“But, just as in the case of the US, both people and business should be supported, but this support should not translate into higher inflation. This is bad for Bulgaria’s eurozone entry as well as for Bulgarian citizens themselves, as inflation taxes people’s incomes and especially the poorer part of the population is badly affected. It takes political will and political prioritization,” Georgieva said, referring to reports received from the country.

“We are aware that new elections lie ahead, but we are also aware that when the principal political forces are unanimous on a subject, the objective can be achieved. Personally, I don’t think we should miss this chance. We have already delayed this step several times. We should have been there ahead of Croatia, then together with Croatia, and now we are after them, but I hope that the decision to ahead to be backed up the relevant political steps,” the IMF chief commented.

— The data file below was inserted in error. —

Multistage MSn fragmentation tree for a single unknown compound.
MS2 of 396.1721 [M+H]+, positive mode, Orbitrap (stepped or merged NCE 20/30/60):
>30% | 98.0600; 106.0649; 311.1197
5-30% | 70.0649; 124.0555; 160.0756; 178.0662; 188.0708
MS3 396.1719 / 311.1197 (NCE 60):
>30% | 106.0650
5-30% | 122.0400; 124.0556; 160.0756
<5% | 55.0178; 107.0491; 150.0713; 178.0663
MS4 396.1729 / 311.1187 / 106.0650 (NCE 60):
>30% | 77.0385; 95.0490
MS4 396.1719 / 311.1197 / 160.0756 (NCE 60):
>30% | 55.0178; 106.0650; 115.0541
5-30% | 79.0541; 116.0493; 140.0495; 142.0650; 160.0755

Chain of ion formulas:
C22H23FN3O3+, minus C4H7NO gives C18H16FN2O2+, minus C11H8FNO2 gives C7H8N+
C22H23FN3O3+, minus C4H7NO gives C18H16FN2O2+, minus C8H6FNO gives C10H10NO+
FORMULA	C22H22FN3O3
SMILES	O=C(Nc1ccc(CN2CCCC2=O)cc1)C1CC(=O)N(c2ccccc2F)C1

She argues that, being in a currency board arrangement, Bulgaria consumes the monetary policy of the European Central Bank. “I haven’t heard Bulgaria wishing to abandon the currency board arrangement. So why should we be willing to consume a policy which is shaped without our participation?” she asks.

“We saw that the former socialist countries that entered the Eurozone did not experience skyrocketing prices but their economic indicators improved. In the event of a shock, membership of the Eurozone can come handy, too, because it have safeguards and don’t have to rely on ourselves only,” Georgieva reasons.